Here, Gonzalo and the four young composer-performers from Zumix describe the work they have created together:
Pegasus Promenade flowed from many sources. First, we were inspired by The Planets, and by Gustav Holst’s insights into the human archetypes defined by astrology. I wanted to portray these personality types as if they were all in an exhibition, imagining we could observe each from a distance, then meet in a common place… a place I like to call “Cosmos.” Mussorgsky’s Pictures at an Exhibition was my inspiration for this structure. Every time we return to the promenade we are changed a bit, as we keep walking under the influence of the previous encounter.
Pegasus Promenade expresses the romanticism of Aphrodite, the duality of Proteus, the protectiveness of Soteria, and the perfectionism and balance of the traveler Hermes. These ancient mythological characters represent a deep aspect of each of our young composers.
When writing this piece, I took the basic elements that make up a Libra: balance, romance, and creativity. I wanted everyone to feel as if they were walking on stars very happily. With the help of everyone offering ideas and creating lyrics, I think we made it possible to imagine that you carry the galaxies in the palm of your hand.
This piece represents the Gemini’s nature of being two distinct personalities. One is quick-witted, fun and expressive, while the other has a tendency to get serious, thoughtful and restless. These twins are expressed through two instruments with different frequencies to capture their contrast. Although there are two contradictory elements, there is also a level of unison and harmony that encompasses one distinct being, as if the body is a vessel for opposing thought.
The main motif of this movement is influenced by the ideas of comfort and warmth associated with the Cancer zodiac sign. Along with it comes the theme of a youthful figure, which the Cancer feels the need to protect.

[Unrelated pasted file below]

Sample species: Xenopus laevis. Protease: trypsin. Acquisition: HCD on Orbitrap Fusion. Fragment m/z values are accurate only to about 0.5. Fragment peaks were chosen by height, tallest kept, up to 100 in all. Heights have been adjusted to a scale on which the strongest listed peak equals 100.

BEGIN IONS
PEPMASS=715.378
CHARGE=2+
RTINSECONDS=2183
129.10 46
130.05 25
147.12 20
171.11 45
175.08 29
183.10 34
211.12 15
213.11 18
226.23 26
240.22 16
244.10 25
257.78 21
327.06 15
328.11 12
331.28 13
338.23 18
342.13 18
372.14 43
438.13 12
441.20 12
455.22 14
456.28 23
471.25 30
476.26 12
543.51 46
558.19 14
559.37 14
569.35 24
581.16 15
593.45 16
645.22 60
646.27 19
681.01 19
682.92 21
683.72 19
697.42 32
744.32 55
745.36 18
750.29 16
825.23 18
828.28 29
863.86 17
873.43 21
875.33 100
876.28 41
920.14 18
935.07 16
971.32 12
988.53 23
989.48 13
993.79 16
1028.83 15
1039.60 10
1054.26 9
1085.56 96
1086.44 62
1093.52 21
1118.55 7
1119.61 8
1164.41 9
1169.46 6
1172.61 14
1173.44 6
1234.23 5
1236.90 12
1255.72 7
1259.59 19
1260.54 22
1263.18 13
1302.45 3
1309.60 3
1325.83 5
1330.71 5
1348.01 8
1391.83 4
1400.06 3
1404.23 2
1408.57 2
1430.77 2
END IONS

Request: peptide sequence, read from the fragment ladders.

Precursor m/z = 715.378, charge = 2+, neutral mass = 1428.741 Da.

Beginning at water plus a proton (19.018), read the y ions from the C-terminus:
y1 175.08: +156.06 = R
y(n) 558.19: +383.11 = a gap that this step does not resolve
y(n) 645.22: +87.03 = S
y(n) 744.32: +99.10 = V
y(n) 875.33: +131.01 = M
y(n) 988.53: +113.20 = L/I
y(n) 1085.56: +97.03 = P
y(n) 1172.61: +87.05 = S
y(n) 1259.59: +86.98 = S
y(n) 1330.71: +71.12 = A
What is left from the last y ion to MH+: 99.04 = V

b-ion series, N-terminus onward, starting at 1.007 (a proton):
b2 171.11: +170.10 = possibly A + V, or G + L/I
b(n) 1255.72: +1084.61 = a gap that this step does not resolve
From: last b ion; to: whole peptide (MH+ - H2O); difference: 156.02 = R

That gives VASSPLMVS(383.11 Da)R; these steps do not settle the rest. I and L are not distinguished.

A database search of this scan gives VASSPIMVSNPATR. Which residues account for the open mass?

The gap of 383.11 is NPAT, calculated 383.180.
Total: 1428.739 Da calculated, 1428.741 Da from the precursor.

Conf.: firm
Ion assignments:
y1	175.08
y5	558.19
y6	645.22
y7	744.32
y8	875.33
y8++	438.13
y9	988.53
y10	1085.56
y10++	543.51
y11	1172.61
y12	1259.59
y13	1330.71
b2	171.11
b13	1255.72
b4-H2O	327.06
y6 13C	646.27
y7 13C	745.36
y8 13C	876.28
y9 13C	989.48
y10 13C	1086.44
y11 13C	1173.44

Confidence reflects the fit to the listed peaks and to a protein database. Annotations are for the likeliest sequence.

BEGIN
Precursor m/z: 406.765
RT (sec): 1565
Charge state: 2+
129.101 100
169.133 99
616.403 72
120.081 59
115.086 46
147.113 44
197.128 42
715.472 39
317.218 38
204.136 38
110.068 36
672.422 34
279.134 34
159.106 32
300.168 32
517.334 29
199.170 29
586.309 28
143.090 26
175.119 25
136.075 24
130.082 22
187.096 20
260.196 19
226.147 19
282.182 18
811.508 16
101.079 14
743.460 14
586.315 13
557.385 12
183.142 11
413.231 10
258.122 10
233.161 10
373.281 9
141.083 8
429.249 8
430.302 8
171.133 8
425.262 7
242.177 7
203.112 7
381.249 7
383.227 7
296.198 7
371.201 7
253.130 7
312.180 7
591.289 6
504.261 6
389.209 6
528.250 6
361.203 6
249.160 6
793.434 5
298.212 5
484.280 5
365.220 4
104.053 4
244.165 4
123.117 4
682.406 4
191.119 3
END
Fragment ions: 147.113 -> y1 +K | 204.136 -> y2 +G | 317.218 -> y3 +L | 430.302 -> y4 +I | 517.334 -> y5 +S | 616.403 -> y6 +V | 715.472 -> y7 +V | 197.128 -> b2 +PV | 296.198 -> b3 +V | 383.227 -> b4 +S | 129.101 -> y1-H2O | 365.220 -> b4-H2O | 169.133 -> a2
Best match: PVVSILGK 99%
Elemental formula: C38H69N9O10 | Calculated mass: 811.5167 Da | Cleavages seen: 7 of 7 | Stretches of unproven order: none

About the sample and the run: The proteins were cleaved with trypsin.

The final movement of Pegasus Promenade embodies the characteristics of Virgo. The repetitive nature of the piano and the two different rhythms that work together cohesively is a representation of the Virgo tendency to be logical, perfect, and safe. With an additional layer of lyrics that explains how there is an immense amount of pressure to be “perfect,” it includes a level of juxtaposition to the rhythm, in which the Virgo character is trying to run away from its own inevitable perfect nature in a precise tempo.
PEGASUS PROMENADE Lyrics
Palms carry, Palms carry, Intertwining
Palms carry, Palms carry, Galaxies
Two halves born
In different places
Their souls create a dipole
Indecisive decisions constantly being made
Thinking positively negative
Causes a headache
Parting minds never really know where to go
They roam, search, explore
Yet they always meet
In the middle
Aligned like, Aligned like, A constellation
Spine carved like, Spine carved like, Atlas
Aligned like a constellation, Spine carved like Atlas
Aligned like, Aligned…
Aligned like a constellation
Spine carved like, Spine… Atlas
The music of Holst’s The Planets has been used to conjure images of Martian canyons, crater-pocked moons of Uranus, Saturn’s multi-hued rings, and Venus’s murky clouds. It has evoked the serenity of the Morning Star, the gaseous blueness of Neptune, and the storm raging in Jupiter’s red eye. As a soundtrack it has accompanied spectacular images from the Cassini spacecraft, the space probes Galileo, Pioneer 10, Voyager 1 and 2, and the Hubble Space Telescope.
It would be hard to think any work of art—compared with Holst’s The Planets—which is so famously associated with something it has nothing to do with.